products within those commodity codes. To evaluate the fitness of customs unit values as the basis for elementary aggregate price indices, we consider two suites of testing protocols.
Our definition of a product is based fundamentally on the price dispersion of all transactions falling within the group defined by the item. We can consider a given domain of export or import transactions defined by a particular set of commodity and transaction characteristics to be a product if there is very little price dispersion within the domain at any given
Export and import price indices are essential for assessing the impact of international trade on the domestic economy. Among their most important uses are analyzing developments in the trade balance, measuring foreign prices' contribution to domestic inflation, and deflating nominal values of exports and imports for estimating the volume of gross domestic product. This paper discusses the main uses of trade indices and the data sources used to compile them. It also presents various approaches used to compile foreign trade price indices, addresses various problems encountered in developing these indices, and provides some recommendations on how to address them.
This first issue of Volume 51 for 2004 includes a new paper by Peter B. Clark and Jacques J. Polak, along with a tribute from the Editor to Mr. Polak in honor of his 90th birthday. This issue also launches a new featured section, "Data Issues," which will be devoted in future issues to on-going discussions of the latest in econometric and statistical tools for economists, data puzzles, and other related topics of interest to researchers.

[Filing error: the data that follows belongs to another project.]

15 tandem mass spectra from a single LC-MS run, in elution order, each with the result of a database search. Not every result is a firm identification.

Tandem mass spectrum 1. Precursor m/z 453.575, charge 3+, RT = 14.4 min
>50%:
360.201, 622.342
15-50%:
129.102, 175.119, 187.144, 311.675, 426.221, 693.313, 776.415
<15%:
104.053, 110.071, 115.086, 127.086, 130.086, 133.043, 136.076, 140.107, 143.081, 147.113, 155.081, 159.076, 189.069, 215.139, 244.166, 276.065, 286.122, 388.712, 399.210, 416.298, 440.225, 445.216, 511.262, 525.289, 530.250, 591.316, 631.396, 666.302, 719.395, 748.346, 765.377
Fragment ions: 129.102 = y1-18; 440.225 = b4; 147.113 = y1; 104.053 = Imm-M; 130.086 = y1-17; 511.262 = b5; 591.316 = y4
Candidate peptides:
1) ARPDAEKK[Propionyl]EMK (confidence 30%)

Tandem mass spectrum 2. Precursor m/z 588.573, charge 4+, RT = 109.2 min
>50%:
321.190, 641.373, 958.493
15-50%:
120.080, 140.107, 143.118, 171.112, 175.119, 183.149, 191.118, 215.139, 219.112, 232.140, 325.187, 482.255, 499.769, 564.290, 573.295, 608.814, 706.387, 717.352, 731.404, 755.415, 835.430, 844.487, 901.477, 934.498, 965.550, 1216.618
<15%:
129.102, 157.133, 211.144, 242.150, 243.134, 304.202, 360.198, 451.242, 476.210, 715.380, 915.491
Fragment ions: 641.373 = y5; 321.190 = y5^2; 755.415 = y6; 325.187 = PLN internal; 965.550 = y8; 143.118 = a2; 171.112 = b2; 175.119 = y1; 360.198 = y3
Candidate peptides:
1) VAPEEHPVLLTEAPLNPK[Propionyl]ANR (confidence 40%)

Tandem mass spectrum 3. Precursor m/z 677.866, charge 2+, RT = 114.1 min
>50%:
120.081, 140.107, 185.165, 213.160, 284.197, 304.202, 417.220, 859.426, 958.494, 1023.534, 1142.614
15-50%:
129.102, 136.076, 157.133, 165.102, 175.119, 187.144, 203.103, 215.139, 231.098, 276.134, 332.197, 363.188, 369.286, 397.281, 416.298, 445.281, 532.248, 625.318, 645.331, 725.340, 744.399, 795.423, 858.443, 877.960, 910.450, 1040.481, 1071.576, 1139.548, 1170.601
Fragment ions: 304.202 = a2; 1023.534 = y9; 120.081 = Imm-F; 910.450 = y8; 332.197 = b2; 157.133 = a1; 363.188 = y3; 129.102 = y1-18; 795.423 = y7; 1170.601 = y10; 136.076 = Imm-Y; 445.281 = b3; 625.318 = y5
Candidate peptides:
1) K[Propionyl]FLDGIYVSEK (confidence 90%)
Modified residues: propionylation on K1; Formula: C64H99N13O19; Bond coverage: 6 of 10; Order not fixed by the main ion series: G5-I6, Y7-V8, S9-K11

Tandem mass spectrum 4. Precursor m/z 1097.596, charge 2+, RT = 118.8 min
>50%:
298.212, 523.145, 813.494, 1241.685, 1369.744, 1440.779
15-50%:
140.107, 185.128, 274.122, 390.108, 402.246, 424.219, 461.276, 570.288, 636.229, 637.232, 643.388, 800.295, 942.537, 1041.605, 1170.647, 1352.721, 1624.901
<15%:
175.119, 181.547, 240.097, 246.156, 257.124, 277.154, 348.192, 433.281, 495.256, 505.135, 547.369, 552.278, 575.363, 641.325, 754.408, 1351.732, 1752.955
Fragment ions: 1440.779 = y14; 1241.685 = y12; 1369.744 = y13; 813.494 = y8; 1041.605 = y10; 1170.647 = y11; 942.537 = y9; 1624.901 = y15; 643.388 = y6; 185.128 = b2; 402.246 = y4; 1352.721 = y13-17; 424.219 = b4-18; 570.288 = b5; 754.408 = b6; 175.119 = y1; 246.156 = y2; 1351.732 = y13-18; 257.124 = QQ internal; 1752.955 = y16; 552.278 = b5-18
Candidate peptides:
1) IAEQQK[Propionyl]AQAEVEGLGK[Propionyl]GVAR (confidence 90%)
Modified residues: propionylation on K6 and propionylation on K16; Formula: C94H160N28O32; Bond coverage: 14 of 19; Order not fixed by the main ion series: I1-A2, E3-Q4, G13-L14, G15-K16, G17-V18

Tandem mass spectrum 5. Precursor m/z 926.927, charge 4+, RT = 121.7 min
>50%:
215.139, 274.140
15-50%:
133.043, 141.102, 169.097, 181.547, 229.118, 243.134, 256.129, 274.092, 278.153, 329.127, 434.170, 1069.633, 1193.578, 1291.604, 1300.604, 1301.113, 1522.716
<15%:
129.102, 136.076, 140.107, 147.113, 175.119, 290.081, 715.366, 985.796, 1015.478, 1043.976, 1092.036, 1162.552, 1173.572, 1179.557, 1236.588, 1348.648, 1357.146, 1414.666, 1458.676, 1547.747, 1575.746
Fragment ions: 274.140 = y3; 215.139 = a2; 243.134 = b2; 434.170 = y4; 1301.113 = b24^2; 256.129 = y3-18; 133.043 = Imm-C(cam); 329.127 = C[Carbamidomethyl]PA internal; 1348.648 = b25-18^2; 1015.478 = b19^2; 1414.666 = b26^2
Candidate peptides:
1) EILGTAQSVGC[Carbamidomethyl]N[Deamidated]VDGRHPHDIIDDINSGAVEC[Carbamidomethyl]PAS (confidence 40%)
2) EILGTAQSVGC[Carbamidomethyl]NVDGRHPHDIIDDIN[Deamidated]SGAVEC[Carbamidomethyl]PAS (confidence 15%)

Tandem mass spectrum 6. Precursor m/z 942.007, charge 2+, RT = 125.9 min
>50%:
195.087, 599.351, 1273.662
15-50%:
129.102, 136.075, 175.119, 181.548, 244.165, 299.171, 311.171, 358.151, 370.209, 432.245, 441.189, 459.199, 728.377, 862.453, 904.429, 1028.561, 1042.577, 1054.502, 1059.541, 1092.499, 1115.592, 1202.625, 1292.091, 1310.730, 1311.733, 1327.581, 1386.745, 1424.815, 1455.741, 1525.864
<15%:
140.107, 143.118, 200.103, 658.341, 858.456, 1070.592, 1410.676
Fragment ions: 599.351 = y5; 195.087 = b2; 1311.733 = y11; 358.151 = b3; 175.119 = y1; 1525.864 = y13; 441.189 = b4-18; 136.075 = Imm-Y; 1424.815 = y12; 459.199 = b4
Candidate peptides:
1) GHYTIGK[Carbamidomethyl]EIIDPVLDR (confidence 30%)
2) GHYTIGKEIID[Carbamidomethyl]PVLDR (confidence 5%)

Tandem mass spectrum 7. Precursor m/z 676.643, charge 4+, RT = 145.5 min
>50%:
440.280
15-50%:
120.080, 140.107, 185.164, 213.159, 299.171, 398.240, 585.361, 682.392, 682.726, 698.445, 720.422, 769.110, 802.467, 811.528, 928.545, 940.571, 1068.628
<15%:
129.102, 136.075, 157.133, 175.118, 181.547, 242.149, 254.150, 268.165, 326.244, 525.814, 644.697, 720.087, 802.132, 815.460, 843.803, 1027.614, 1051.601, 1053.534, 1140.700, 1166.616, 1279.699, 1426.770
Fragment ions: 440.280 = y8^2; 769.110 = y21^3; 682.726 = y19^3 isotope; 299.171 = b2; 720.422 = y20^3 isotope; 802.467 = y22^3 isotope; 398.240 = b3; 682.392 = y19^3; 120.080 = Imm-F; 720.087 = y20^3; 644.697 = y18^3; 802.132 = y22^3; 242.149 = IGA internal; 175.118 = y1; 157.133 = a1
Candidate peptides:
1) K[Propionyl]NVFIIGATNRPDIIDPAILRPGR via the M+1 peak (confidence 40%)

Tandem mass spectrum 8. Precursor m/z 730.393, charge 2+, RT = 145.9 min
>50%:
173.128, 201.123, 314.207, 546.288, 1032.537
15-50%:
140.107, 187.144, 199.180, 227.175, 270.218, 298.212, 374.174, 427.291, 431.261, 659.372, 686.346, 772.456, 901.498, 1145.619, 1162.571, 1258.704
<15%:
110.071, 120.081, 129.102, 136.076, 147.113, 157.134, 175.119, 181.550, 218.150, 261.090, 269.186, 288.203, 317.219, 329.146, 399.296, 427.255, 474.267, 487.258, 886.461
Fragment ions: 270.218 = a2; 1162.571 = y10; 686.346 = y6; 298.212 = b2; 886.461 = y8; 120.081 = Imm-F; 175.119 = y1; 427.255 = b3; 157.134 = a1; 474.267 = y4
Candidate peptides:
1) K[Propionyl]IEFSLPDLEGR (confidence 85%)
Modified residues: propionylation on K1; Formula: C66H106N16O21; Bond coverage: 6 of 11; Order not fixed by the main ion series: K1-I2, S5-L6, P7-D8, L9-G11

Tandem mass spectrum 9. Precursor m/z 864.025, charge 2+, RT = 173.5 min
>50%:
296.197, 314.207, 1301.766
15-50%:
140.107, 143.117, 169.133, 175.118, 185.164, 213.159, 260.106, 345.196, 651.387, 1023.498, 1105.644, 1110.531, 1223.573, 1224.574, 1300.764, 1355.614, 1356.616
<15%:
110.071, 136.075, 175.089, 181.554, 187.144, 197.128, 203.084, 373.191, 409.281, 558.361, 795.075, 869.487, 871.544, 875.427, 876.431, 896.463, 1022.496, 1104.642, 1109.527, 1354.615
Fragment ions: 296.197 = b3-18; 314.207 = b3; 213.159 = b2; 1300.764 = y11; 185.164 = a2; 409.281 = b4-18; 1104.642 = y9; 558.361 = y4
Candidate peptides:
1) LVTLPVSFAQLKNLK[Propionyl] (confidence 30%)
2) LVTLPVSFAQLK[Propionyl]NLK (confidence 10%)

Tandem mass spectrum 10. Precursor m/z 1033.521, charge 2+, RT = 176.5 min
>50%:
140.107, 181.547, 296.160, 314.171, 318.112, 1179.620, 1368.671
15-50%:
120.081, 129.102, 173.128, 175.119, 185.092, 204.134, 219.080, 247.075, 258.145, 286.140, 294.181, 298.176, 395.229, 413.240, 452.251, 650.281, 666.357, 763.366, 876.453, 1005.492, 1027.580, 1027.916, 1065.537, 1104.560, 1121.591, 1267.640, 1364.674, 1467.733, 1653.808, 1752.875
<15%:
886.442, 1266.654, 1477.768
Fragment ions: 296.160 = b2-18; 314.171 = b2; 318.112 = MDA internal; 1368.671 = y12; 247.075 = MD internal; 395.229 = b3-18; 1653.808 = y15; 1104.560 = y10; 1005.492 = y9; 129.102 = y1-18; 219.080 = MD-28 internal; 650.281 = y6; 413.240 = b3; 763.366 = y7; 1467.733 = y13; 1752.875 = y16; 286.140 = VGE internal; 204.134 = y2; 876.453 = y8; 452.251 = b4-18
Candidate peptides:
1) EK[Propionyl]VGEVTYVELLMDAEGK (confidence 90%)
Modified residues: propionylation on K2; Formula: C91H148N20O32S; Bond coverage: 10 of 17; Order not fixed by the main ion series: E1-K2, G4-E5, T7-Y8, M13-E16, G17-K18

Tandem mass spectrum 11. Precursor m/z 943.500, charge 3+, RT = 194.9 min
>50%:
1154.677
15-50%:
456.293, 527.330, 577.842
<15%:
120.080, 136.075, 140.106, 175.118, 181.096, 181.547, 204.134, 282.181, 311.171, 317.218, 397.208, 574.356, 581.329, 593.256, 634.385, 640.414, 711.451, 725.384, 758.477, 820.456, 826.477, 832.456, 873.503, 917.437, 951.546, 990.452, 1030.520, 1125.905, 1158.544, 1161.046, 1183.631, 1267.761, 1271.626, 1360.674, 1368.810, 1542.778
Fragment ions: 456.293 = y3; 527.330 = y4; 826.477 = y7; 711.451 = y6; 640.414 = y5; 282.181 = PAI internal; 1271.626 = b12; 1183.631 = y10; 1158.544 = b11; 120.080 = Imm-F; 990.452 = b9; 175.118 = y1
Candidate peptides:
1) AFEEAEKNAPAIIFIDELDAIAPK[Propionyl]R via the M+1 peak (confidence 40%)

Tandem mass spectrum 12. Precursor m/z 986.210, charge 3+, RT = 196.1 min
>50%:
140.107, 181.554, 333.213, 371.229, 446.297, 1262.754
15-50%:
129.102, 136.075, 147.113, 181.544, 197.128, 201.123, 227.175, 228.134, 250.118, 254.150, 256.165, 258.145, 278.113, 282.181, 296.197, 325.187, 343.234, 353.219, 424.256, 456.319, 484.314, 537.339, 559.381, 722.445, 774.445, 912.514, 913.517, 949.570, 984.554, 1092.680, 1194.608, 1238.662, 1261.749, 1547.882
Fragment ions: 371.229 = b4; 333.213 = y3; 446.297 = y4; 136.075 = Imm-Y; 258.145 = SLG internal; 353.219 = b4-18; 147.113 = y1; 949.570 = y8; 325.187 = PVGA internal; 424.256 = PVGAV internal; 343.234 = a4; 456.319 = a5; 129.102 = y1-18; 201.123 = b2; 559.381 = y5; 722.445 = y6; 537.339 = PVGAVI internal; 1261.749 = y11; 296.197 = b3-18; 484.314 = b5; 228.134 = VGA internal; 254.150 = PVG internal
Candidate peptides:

103. Our definition of an elementary item is fundamentally based on the price dispersion of all transactions falling within the group defined by the item. We can consider a given domain of export or import transactions defined by a particular set of commodity and transaction characteristics to be an elementary item if there is very little price dispersion within the domain at any given point in time. By implication, an elementary aggregate defined by a customs commodity class crossed with destination/source country may satisfy this condition
to adopt for a particular method. Contacts with importing and exporting establishments will be useful to decide on what constitutes outliers or alternative groups.
6.18 However, the use of unit values in such circumstances is born out of limited resources to do otherwise and should not be relied upon. This explains the rationale behind the strategy in Chapter 2 , Section G , of such hybrid indices being part of a staged progression to XMPIs, primarily based on survey data.
6.19 Our definition of an elementary item is based